How to Use Median Averaging to Get Better Photos

Well, have you ever tried to take a picture of a fantastic landmark, only to have your efforts to get the perfect clean shot thwarted by wandering tourists? If so, and if in the future you’d like to get rid of those aberrations, median averaging can help. Here’s how: First, you’ll need to take several pictures of your scene (five or more pictures capturing the same area is ideal). Each successive shot should be taken several seconds apart—at least long enough that the people wandering around have rearranged themselves. The idea is that in one (or at most a few) of the images a tourist might be blocking some portion of the background you’re interested in, but the background will be exposed in the majority of the pictures (this means the scene can’t be too crowded—the technique is awesome, but it’s not magical).

Here’s where the pixel-nature of digital images comes into play. Let’s imagine that in each of the images you take of your landmark, the same pixel (say the top-left one) is capturing light from the same bit of background (perhaps a dark portion of a statue). That pixel will have a low value in almost all the images since there isn’t much light coming from it—except, perhaps, in that one picture where a tourist with a bright white T-shirt is standing in the way. In that image, the pixel will have a high value as a result of the brightness of the T-shirt. If that T-shirt laden image were the only shot you had of the statue, your final picture would obviously feature the shirt. However, that’s not your only picture—you have many T-shirt-free images too. So why not use them to replace the T-shirt tainted pixel? And if you use this idea to replace every aberrant pixel in the image, you will get an image with no T-shirts or tourists whatsoever.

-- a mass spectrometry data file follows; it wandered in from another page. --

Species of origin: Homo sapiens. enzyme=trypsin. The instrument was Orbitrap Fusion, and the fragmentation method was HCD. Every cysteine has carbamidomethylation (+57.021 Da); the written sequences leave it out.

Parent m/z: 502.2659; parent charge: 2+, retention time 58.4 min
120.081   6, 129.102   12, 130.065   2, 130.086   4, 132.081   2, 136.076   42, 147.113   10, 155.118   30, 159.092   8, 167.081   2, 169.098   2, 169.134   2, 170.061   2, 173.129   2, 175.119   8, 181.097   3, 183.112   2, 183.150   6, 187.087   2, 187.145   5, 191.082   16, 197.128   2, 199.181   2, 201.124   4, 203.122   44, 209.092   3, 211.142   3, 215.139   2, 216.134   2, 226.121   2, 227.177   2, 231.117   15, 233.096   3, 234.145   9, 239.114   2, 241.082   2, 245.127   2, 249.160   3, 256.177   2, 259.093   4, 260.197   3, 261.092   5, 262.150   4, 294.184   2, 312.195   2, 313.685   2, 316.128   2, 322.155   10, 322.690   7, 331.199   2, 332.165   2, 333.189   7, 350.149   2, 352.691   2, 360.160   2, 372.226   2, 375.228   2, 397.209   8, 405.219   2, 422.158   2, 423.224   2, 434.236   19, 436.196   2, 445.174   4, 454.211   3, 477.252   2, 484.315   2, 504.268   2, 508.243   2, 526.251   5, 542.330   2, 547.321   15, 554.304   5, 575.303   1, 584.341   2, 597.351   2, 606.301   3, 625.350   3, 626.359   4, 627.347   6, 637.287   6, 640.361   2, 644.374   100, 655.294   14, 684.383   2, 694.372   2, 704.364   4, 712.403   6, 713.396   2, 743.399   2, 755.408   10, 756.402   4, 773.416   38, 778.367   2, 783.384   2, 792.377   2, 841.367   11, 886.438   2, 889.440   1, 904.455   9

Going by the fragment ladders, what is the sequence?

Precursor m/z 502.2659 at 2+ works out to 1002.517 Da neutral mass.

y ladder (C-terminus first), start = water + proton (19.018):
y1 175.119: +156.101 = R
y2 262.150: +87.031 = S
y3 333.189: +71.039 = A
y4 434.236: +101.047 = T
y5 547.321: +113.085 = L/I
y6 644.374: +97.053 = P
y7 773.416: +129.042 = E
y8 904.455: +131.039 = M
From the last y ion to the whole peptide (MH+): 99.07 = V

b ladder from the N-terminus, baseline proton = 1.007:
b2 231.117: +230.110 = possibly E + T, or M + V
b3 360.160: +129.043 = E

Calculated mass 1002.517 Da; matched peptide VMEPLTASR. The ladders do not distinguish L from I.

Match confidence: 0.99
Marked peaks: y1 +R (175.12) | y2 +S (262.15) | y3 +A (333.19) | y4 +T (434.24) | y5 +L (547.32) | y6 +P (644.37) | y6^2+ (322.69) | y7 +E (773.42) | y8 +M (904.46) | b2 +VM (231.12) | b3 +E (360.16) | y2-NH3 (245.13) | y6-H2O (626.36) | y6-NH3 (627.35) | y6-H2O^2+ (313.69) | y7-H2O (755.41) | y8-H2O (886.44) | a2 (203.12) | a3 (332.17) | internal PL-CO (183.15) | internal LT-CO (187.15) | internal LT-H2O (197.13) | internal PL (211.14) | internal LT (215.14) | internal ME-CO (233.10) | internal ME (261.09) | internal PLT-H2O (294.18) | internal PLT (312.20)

But what’s the best way to do this? Well, if you create a new image in which the value of each pixel (low for dark regions, and high for bright) is obtained by finding the median value of that same pixel in all the images, you’ll get exactly the result you’re after. In other words, the median value will throw out the outlying pixel values (belonging to T-shirts and the people wearing them), and will leave you with a clear view of the landmark! Why the median and not the mean? Well, in our case, the pixel of interest had a low value (meaning dark) in each of the pictures except the one with the bright T-shirt. The mean value of this pixel across all the images would be thrown off by this single high value, and the resulting pixel would be way too bright. Just as with the bag of crushed potato chips, the median value gives us a way to get rid of the effects of aberrant data and obtain a true representation of the typical value.

But how exactly do you go about finding this median value for each pixel in your set of digital images? It’s an impressive trick to see, so be sure to check out this week’s Math Dude “Video Extra!” for a demo. And you can try it out yourself with your own pictures using the free Tourist Remover tool at http://www.snapmania.com. Have fun!

Next week, we'll cover another form of average value: the mode.

Wrap Up

Please email your math questions and comments to mathdude@quickanddirtytips.com. You can get updates about the Math Dude podcast, the “Video Extra!” episodes on YouTube, and all my other musings about math, science, and life in general by following me on Twitter. And don’t forget to join our great community of social networking math fans by becoming a fan of the Math Dude on Facebook.

Until next time, this is Jason Marshall with The Math Dude’s Quick and Dirty Tips to Make Math Easier. Thanks for reading, math fans!